- Fishermen in Subic, Zambales announced the good news that China has already allowed them to go in the Panatag Shoal and catch fish in the West Philippine Sea
- The Philippine Coast Guard and the Chinese Navy had a standoff in Panatag Shoal since April 2012 when the Philippine force has spotted Chinese fishermen gathering marine species in the said area
- President Rodrigo Duterte earlier asked China to permit Filipino fishermen to resume fishing in the disputed area before he officially assumed office
China has finally permitted Filipino fishermen to enter the Panatag Shoal (Scarborough Shoal or Bajo de Masinloc) and fish in the West Philippine Sea.
Fisher folks in Subic, Zambales shared the good news noting that after four long years of being chased away by Chinese Coast Guard, Beijing has allowed them to go in the disputed area.
Since fishing is the main source of livelihood for several people in Zambales, the thought of being granted to fish again in the disputed water means a lot to them. It foretells big improvement to their means of living.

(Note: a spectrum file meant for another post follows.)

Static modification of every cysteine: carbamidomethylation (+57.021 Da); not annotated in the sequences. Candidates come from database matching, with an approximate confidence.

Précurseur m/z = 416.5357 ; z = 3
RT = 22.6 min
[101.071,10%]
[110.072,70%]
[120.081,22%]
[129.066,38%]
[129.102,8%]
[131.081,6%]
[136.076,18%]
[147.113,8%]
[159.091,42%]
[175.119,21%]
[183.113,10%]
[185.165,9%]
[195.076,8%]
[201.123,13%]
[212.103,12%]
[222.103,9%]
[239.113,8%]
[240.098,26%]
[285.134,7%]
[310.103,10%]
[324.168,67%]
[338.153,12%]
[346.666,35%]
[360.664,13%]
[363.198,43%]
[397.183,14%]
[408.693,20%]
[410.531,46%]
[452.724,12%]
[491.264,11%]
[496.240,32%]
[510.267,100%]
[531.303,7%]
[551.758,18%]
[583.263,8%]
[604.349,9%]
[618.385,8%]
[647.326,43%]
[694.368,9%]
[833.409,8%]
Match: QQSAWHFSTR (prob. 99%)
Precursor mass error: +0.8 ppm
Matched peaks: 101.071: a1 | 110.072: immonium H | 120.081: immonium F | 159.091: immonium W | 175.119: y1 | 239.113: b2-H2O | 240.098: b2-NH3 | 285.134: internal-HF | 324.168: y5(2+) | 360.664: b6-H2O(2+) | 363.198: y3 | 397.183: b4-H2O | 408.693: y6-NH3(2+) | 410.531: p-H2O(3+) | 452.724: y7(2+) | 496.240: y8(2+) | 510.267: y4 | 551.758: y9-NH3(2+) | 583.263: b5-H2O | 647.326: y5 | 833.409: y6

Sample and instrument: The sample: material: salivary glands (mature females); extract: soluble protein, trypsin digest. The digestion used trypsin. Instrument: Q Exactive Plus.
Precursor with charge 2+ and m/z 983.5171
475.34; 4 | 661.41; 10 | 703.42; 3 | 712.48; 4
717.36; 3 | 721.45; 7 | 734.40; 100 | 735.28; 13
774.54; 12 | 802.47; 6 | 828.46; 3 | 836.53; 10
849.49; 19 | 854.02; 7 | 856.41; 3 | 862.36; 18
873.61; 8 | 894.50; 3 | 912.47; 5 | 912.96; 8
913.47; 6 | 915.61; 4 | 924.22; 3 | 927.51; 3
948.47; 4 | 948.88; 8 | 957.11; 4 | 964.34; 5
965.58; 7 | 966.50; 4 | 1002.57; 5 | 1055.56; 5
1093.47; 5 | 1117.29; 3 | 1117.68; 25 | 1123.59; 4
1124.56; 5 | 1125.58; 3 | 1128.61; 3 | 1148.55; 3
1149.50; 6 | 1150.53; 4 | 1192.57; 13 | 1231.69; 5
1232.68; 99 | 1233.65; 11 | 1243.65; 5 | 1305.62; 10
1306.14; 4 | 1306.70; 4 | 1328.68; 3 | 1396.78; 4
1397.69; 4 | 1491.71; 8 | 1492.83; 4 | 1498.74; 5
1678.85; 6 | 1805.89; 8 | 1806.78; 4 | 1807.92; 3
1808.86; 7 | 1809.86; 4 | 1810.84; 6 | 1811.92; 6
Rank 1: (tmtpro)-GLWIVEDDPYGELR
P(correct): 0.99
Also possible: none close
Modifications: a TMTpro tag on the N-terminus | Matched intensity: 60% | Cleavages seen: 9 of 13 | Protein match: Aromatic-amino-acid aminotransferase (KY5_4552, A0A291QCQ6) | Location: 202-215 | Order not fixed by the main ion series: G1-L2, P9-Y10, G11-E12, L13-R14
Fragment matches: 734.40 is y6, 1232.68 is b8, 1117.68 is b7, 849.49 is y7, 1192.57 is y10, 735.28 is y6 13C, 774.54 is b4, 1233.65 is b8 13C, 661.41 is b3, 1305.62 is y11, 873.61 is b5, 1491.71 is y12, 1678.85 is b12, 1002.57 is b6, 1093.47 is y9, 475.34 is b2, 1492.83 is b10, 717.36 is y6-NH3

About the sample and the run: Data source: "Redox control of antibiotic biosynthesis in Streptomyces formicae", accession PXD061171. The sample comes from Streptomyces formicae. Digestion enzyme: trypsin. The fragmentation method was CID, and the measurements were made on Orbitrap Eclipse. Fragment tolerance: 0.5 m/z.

They will be able to catch big fishes again like maya-maya, talakitok and lapu-lapu from the shoal.
Way back April 2012, Chinese fishermen were seen by Philippine force collecting marine species in the area. Since then, the Chinese Navy and Philippine Coast Guard had a standoff in Panatag Shoal.
President Rodrigo Duterte has previously requested China to allow Filipino fishermen to continue catching fishes in Scarborough Shoal in the West Philippines Sea even before he took oath as the new Chief Executive last June 30.
The Panatag Shoal which is a triangle of small islands, is part of the Philippines territory under the 150-square-kilometer lagoon within the Philippines’ 200-nautical-mile exclusive economic zone in the West Philippine Sea according to the United Nations Convention on the Law of the Sea (UNCLOS).
On the other hand, China still declares ownership of the area noting that it discovered the shoal during the Yuan Dynasty in the 13 century.
Last July 16, the Permanent Court of Arbitration ruled in favor of the Philippines. The arbitral tribunal said that the disputed territorial area is not South China Sea but West Philippine Sea.